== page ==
Equipment and On Road Behaviour, Laws and Rules. Cycling Promotion and Advocacy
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not sure if it's a re-post but thought it was a good read.
I'm not sure your topic header does the subject justice, but I suspect there is a kernel or two of truth to be taken from the assessment. I know the number of HGV deaths in the UK is considerable, and mostly female riders, and also note road and traffic conditions in the UK, especially London are somewhat different to here.
Even so, forceful riding with clear intent has always worked for me. Aggression, to which I sometimes seem to stoop, is akin to stupidity.
I found this article interesting and there are some thoughts there I had held privately on the subject of road accidents involving cyclists.
One issue I am currently mulling is the benefit or otherwise of sitting in the middle of a lane at or approaching traffic lights. In thinking about this, and to some extent practicing it, one of my thoughts was as a driver we are programmed that items on the left of the road are parked, e.g. parked cars, trailers and the other parrots vernacular we come across every day. Therefore logically if I am cycling slowly on the left, on a glance could I be mistaken for parked? This is an example of cycling in a positive manner that I think would be in keeping with the intent of this article.
I must admit one of my fears is a vehicle - car, truck, bus what have you, turning left as I want to go straight ahead, and neither of us realising what the other is doing. My only advantage is it is more likely the car will come off worse than me, if it hits me, not so sure about a truck though they tend to be more solid than cars. Again my strategy of sitting in the middle of the lane solves this issue.
Intersting read none the less.
Yeah my title was more trying to allude to the difference to defensive riding. Although now I think about it, maybe the truth lies more in active defensive riding than either passive or aggressive riding. Very good point and something to think about!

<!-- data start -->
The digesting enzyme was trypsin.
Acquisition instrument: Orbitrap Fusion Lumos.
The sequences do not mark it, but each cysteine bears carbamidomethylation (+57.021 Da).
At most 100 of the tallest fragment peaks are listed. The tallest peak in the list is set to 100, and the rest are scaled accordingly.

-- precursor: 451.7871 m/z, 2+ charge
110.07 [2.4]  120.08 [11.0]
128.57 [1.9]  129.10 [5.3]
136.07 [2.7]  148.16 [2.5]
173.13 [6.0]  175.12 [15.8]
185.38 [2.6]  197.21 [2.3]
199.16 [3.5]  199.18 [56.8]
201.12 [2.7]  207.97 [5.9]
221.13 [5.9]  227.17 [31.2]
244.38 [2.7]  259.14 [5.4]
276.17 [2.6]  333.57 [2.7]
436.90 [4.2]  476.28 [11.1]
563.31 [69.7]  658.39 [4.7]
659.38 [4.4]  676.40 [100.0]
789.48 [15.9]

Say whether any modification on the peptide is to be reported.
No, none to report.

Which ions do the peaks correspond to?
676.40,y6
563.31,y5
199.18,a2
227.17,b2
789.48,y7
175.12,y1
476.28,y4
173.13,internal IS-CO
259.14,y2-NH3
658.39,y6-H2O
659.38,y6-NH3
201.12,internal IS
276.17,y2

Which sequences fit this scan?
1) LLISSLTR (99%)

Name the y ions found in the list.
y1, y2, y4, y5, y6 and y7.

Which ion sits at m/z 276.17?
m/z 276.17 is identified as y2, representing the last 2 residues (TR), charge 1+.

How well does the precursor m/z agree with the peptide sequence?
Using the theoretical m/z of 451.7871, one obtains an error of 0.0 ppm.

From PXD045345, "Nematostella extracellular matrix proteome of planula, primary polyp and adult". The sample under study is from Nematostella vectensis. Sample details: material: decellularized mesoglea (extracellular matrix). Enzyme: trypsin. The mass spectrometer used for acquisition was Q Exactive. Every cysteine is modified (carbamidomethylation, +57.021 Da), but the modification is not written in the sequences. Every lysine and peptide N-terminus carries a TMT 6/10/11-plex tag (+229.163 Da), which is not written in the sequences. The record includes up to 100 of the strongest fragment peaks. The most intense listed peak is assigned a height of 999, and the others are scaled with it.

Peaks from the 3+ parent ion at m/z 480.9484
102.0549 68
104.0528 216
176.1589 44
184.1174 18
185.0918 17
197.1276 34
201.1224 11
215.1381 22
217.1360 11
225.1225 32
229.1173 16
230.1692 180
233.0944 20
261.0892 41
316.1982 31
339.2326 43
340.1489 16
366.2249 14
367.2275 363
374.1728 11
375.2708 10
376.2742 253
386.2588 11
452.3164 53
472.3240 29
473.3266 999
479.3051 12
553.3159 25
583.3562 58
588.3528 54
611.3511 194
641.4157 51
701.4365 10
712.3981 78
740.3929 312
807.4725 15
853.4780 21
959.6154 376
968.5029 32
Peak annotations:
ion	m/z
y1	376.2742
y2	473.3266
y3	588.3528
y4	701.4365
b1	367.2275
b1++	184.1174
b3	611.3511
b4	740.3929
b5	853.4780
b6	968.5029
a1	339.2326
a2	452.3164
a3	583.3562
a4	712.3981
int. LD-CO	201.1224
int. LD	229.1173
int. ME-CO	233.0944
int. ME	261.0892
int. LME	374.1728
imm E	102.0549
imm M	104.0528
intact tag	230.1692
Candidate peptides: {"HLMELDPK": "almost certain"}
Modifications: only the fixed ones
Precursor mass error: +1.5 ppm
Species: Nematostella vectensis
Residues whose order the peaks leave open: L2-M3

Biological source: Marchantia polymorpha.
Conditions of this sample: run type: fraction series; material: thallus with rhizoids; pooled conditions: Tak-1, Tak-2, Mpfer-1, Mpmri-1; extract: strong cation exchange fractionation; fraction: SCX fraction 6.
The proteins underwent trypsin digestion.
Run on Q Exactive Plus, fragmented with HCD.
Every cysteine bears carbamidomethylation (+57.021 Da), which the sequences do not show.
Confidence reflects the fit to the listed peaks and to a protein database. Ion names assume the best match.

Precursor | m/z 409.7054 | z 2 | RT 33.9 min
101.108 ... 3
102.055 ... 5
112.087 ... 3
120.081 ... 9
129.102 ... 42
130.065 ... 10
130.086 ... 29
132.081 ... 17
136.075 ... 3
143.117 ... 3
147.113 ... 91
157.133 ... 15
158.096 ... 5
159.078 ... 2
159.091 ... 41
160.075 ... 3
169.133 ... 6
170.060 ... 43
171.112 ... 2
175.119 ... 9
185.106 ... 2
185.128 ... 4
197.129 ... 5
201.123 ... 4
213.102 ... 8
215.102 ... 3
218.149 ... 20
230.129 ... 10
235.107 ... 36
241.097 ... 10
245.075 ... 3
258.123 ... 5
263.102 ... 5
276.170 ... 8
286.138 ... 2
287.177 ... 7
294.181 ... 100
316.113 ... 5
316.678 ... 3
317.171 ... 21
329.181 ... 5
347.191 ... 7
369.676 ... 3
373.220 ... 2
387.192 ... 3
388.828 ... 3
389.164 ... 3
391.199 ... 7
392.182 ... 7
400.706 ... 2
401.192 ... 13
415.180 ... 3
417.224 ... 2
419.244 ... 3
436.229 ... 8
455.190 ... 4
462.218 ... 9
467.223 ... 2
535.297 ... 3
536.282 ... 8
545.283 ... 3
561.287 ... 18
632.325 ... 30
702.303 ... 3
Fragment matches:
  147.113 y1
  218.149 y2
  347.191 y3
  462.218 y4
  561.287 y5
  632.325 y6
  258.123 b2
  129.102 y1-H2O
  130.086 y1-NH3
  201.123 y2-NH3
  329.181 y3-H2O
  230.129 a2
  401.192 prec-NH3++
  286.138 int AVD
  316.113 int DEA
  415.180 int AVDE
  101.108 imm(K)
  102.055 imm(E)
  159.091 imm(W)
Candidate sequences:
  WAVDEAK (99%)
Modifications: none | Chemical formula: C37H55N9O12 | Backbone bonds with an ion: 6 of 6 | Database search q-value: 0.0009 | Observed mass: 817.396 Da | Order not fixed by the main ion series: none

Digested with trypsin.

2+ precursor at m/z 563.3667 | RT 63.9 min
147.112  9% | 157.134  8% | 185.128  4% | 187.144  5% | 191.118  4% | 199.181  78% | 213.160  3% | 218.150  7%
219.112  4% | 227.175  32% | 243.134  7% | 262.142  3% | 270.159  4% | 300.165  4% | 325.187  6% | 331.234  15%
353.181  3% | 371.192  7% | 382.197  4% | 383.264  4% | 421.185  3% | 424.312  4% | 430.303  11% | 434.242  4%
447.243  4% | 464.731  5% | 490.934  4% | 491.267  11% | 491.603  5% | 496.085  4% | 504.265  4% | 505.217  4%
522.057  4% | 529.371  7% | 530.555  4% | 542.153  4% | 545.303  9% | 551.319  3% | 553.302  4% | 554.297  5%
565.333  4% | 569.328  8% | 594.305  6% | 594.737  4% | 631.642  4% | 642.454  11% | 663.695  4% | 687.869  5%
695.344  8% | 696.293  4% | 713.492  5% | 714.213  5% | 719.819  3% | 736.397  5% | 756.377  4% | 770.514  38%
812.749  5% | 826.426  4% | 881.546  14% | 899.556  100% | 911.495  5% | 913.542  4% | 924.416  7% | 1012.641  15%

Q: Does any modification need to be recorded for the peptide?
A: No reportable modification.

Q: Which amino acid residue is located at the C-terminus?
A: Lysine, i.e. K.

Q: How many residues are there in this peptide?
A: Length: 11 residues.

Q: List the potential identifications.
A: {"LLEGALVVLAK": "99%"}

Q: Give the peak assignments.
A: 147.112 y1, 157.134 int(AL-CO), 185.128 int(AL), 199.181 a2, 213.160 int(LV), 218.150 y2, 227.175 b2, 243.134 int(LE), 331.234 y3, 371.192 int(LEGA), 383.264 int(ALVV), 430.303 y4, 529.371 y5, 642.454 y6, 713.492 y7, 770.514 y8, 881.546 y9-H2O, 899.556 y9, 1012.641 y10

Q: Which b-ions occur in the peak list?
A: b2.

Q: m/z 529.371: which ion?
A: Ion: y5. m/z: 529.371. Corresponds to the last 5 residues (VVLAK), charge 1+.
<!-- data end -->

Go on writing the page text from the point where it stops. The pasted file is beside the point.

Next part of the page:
I agree with much of that article. I've also developed a rule of thumb over the years which is the faster you ride, the further away from the kerb you should be. Especially w.r.t. oncoming traffic doing right turns of you, as car drivers will scan the middle of the lane but will not look to the edge of the lane towards the kerb. Also, riding further from the kerb help separates you from parked cars and other background clutter.
Once you own the lane you also cannot be cut off by other cars turning left in front of you.
A better term for it would be 'assertive riding'. May also be called 'vehicular cycling' as advocated by John Forester.
None of the principles involved would outlaw defensive riding in the circumstances that demand it. Your life should always be defended - it's just a question of what is the best method in the circumstances you face at any given moment.
Riding bikes in traffic - what seems dangerous is usually safe; what seems safe is often more dangerous.
Another issue not discussed is situational awareness. How many people run up the inside of a turning truck completely unaware of what is required by the driver to get the truck around that country. Are women more ignorant in this regard? It would be interesting to find out.
Can I have some of these?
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